In isolated Native American community, a rash of suicides among young men

Published on
March 4, 2016

The Yurok, California’s largest Native American tribe, recently submitted an emergency declaration to Gov. Jerry Brown and the federal government in response to a rash of suicides among the tribe’s young men. During the last 18 months, the tribe has seen at least eight suicides of men in their late teens and early 20s. The contributing factors to these deaths remain complex and largely opaque, but the frequency of suicides appears to be increasing.

I recently spoke with the tribe’s public relations manager, Matt Mais, who explained that tribal leaders are taking a variety of approaches in attempting to identify both the factors leading to these suicides as well as possible approaches to addressing the problem.

Most of the deaths have centered around the small, unincorporated community of Weitchpec, a Yurok village site located in a remote eastern corner of the tribe’s 84,714-mile reservation. Floods recently washed out the main access road to the community, leaving residents largely isolated from the majority of tribal services offered in the town of Klamath, which is now accessible to Weitchpec residents only by boat or via a two-hour drive over the rugged Bald Hills Road.

This is a region and a community fraught with chronic unemployment, poverty and substance abuse. Many locals don’t own cars, making access to health care and other key services even more problematic.

In reporting on this situation, I plan on spending time in Weitchpec interviewing the families who have lost their sons, brothers and cousins. I also plan to speak with tribal leaders about their efforts to address the problem. In response to these suicides, the tribe is working to improve access to traditional activities such as the tribal sweat lodge. I would like to explore the history and cultural significance of these traditional activities and even experience them myself, if possible.

The tribe is also working with social services and labor leaders to improve employment opportunities for tribe members. I would like to speak with members of the Tribal Council and sit in on at least one council meeting, and I intend to visit both the tribal headquarters in Klamath and the tribal services office in Weitchpec to better understand the community and the services offered.

In broader terms, I’d also like to explore the impact of modernization on the tribe. For countless generations, the Yurok people were self-sufficient, relying on the Klamath and Trinity rivers for sustenance and relying on each other for health care and community. Now the tribe has access to cutting-edge medical care through United Indian Health Services, and yet depression and substance abuse run rampant, their health outcomes are among the worst in the state, and in the latest development men have been killing themselves at the very dawn of their adult lives.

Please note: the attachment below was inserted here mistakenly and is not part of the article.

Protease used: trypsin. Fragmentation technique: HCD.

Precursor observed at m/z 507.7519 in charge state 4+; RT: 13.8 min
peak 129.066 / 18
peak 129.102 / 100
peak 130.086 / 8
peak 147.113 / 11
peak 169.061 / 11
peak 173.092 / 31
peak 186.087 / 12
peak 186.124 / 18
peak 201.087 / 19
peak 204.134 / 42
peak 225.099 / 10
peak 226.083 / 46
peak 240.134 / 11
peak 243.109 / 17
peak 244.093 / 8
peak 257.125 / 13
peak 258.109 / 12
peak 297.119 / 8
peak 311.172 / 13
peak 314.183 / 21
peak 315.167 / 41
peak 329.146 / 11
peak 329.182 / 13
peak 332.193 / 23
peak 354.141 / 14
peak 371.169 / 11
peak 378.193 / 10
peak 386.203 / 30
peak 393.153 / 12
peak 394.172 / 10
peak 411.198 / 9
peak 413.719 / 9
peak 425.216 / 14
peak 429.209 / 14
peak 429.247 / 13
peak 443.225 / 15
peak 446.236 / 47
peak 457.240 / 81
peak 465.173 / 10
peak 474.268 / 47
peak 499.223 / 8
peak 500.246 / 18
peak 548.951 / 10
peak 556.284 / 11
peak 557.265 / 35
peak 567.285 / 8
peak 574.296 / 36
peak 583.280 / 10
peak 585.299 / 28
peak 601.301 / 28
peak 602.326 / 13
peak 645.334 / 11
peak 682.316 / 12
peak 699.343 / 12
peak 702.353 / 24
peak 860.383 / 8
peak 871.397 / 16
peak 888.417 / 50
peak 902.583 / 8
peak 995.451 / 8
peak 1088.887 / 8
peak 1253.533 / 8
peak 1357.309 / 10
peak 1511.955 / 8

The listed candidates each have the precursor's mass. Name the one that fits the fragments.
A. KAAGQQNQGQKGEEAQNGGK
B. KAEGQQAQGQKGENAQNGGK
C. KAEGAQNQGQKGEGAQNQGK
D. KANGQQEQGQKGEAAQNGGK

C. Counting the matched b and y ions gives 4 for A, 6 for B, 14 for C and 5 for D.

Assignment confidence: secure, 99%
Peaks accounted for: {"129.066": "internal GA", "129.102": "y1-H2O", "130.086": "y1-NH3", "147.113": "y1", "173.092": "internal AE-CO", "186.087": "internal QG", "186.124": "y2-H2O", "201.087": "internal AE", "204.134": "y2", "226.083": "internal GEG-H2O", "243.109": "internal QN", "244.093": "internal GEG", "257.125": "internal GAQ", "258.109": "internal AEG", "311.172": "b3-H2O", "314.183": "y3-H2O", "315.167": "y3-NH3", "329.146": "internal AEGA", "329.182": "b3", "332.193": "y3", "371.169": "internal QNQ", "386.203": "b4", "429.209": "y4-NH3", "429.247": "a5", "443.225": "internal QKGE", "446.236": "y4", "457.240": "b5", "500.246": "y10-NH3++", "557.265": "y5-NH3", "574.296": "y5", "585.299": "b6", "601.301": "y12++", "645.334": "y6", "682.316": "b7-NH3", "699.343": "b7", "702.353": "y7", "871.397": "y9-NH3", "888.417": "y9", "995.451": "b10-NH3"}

I’ll write a series of stories exploring these topics and themes through interviews, direct interactions with tribe members, photography and possibly video. My initial story would likely focus on the experiences of the families who have lost their loved ones. I’d like to visit them in Weitchpec to see their living conditions personally, and I’d like to hear them describe their departed family members.

Follow-up stories will likely focus on such issues as tribal resources, the tribal leadership’s response to this emergency, the significance and impact of declaring an emergency and the historical and cultural context of the tribe’s current social and economical conditions.

I should also be able to harness the Lost Coast Outpost’s social media presence, which includes more than 50,000 Facebook fans and allows us to serve as a community message board of sorts. We could set up a separate page to engage with tribal members and allow them to engage with each other while focusing on the issue of suicides.

I will also speak with the leaders of the California Center for Rural Policy, a research center based at Humboldt State University that has taken a research-based approach to influencing public policy. And I will talk to leaders from our other local tribes, including the Wiyot and Hupa, to see if they’ve experienced any of the same difficulties.

As a news website we have the ability to publish stories that include video, maps and interactive digital features. Our parent company, Lost Coast Communications, owns three of our county’s most popular radio stations, and we have collaborated on stories in the past to reach a broad audience. My editor and I are also hoping to co-publish stories in this series with a Native-focused outlet such as News From Indian Country or Native Health News Alliance.

[Photo by docentjoyce via Flickr.]